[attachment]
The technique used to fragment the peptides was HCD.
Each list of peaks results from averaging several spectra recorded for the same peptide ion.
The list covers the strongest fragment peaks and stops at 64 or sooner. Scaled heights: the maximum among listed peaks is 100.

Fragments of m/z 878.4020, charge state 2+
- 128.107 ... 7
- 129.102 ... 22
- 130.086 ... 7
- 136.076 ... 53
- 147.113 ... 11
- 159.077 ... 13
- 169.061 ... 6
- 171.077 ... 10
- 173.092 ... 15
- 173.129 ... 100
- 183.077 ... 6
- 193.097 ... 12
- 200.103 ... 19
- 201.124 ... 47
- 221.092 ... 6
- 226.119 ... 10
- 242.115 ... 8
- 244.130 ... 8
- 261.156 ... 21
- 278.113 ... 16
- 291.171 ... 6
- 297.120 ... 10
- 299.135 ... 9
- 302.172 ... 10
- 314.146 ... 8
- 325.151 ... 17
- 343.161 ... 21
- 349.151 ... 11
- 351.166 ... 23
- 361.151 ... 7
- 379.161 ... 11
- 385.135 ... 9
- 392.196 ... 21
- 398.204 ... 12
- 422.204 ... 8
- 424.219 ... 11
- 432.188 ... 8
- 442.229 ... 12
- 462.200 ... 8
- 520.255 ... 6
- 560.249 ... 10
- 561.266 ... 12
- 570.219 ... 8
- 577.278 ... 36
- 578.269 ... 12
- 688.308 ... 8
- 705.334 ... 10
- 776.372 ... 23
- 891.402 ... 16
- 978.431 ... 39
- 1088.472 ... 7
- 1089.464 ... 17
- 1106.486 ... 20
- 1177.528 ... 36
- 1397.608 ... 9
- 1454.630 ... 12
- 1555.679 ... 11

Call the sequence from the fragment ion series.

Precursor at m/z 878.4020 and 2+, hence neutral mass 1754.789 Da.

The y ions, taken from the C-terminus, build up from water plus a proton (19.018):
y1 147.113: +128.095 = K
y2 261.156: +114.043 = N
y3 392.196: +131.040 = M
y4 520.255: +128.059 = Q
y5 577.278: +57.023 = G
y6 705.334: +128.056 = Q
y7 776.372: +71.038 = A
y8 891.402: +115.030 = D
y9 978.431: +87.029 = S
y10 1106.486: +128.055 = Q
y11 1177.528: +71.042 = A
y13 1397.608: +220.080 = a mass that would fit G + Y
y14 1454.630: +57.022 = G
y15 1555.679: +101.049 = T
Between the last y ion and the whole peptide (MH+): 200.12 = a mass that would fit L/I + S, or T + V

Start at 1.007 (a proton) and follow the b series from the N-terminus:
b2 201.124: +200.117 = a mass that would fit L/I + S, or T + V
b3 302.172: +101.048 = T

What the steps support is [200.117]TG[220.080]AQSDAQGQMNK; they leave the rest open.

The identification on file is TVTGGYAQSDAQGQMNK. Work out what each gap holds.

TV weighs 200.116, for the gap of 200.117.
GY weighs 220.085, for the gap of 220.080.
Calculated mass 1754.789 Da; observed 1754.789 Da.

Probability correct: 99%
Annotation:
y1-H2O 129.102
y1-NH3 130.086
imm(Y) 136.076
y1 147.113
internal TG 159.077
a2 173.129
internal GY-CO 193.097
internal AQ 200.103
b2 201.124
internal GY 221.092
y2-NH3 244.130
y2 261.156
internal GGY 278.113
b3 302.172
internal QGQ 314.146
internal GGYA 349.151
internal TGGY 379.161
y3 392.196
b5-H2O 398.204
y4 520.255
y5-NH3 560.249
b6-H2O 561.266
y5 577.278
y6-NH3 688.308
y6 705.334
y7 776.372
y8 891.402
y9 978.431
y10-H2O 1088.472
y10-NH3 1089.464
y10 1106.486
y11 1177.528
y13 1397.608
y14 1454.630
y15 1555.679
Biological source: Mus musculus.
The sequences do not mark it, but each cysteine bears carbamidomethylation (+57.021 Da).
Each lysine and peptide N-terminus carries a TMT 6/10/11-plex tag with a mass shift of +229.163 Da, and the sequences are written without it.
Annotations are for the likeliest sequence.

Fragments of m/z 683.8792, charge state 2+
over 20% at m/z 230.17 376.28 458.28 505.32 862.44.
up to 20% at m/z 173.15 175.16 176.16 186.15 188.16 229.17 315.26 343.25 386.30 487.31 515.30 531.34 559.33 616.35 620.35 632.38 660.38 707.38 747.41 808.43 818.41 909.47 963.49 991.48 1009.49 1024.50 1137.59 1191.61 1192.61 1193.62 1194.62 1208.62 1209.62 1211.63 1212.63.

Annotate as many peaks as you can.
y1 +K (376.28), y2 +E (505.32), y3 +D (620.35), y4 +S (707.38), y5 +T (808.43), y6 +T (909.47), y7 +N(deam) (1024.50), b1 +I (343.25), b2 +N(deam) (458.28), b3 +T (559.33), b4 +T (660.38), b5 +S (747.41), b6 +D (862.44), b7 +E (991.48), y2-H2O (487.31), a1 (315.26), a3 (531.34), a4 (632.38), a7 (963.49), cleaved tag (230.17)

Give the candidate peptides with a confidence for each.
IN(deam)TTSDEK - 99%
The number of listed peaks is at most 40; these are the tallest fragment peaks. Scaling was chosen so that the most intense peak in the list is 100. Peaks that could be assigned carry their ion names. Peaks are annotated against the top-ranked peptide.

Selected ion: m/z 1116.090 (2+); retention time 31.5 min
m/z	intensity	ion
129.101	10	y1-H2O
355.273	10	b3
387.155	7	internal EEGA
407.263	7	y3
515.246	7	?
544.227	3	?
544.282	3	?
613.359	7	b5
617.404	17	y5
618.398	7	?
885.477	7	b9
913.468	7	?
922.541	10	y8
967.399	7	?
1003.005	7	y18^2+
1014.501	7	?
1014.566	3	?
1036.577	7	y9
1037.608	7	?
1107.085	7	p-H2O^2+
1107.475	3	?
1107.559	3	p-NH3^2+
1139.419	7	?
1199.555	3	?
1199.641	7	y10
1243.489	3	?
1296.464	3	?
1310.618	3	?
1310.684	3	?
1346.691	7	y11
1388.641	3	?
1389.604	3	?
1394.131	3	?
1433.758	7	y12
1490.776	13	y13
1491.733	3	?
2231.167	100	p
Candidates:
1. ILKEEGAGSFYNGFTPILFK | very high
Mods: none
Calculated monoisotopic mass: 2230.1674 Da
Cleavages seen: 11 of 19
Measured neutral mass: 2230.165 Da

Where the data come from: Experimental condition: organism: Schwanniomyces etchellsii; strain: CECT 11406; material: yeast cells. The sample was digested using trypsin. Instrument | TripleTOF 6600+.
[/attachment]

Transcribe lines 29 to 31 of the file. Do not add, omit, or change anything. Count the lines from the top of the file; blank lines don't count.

- 314.146 ... 8
- 325.151 ... 17
- 343.161 ... 21